This story first appeared on Catch News on 11 September 2015.
After a spate of dry spells, Nivrutti Sathe took a calculated risk in April as he geared up for another cropping season. He decided to transfer silted soil from a dried-up riverbed to his three-acre-farmland in a remote village of Hasegaon in Latur district of Maharashtra’s Marathwada region.
The process was expensive, but Nivrutti was sure of a good return on his investment as the silt would enhance his yield. He borrowed Rs 2 lakh from a local moneylender, zeroed in on a riverbed around 10 kilometers from his tin-roofed house and carted soil from there to his farm for nearly two months.
By the end of May the farm, extending up to the Sathe’s backyard, was covered with river silt. In early June, Marathwada was blessed by pre-monsoon showers – a rarity, considering the weather patterns in the last decade.
The rainfall encouraged Nivrutti to sow his fields with vigour. “The sowing was promising,” says Prakash Sathe, Nivrutti’s father. “It was just a matter of reasonable rainfall in the next two months.”
But the rain gods turned deceptive: The pre-monsoon downpour was followed by a 45-day dry spell. The region, which normally receives around 780 millimeters of rainfall during monsoons, has got only 259 mm this season. Figures from the Indian Meterological Department indicate an ominous 51% deficit.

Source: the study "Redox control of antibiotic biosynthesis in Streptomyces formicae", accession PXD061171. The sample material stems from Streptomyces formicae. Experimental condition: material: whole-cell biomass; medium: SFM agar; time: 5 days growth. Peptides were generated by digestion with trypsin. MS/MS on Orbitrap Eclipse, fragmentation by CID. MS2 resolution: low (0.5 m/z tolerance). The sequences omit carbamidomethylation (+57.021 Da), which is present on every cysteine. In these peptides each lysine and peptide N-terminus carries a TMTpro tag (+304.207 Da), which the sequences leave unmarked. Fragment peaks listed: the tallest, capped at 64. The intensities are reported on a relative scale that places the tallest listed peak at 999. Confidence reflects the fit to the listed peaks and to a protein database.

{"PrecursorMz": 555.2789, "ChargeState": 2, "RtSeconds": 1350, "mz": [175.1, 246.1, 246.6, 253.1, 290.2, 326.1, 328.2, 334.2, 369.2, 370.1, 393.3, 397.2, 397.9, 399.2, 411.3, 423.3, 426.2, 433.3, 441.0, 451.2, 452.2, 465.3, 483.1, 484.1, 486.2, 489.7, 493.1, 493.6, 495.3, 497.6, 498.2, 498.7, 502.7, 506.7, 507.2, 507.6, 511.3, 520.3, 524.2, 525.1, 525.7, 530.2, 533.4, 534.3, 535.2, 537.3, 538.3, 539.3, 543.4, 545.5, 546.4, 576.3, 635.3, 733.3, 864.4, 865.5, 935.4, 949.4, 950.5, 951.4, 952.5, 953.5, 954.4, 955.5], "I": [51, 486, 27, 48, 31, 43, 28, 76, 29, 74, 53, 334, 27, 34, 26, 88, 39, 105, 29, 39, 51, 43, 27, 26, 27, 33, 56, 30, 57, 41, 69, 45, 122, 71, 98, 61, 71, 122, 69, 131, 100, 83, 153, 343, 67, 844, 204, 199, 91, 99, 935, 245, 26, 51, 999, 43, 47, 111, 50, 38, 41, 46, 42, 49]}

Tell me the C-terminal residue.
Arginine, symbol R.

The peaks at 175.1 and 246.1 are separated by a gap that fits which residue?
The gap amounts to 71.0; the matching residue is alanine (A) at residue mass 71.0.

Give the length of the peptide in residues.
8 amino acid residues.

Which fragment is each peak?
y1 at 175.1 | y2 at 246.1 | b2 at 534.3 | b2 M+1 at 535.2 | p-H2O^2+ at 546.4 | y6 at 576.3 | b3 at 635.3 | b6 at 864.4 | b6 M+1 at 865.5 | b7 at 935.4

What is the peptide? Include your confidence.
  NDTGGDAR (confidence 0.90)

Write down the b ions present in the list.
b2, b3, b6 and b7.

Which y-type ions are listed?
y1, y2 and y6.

Nivrutti could not reap what he sowed: by mid-July, his soyabean crop dried up, bringing to nought his efforts and the investment. He had to pay back the loan without the crop on which he was banking, and also take look after his family. Nivrutti’s daughter had turned six and his son was just four.
In the last week of July, Nivrutti gave up. One morning he left home to answer the call of nature. An hour later his mother Bharatbai went to the backyard to dispose waste and found her son hanging from a tree.
“I ran and hugged him,” she says, a lump forming in her throat, as Nivrutti’s son fiddles around on her lap. “The previous night, we told him to calm down. He was distressed, but nobody imagined he would take such a drastic step.”
Prakash defends his son: “The idea to bring in the silted soil was correct. The weather failed him.”
A bitter crop
This is the third drought in Marathwada in recent years – each more acute than the previous. Officials estimate that at least 70% of this year’s Kharif crop has failed.
More than 600 farmers have committed suicide so far this year, according to Umakant Dangat, divisional commissioner of Aurangabad and the officer in charge of the eight Marathwada districts.
Travelling through the region, one comes across one parched riverbed after another and miles of desolate cotton and soyabean farms, crops barely reaching one’s ankle. Normally, the stems would grow waist-high, at times even chest-high.
The story is the same with sugarcane, another major crop in Marathwada for which farmers started preparing since as far back as last October. While the water requirement of soyabean is moderate, sugarcane is a water guzzler.
“From October to March, we drew out water from borewells and wells,” says Baderam Bade, who owns a five-acre holding in Devdahifal, Beed. “After that we used drip irrigation until June.” By then the monsoon was supposed to take over.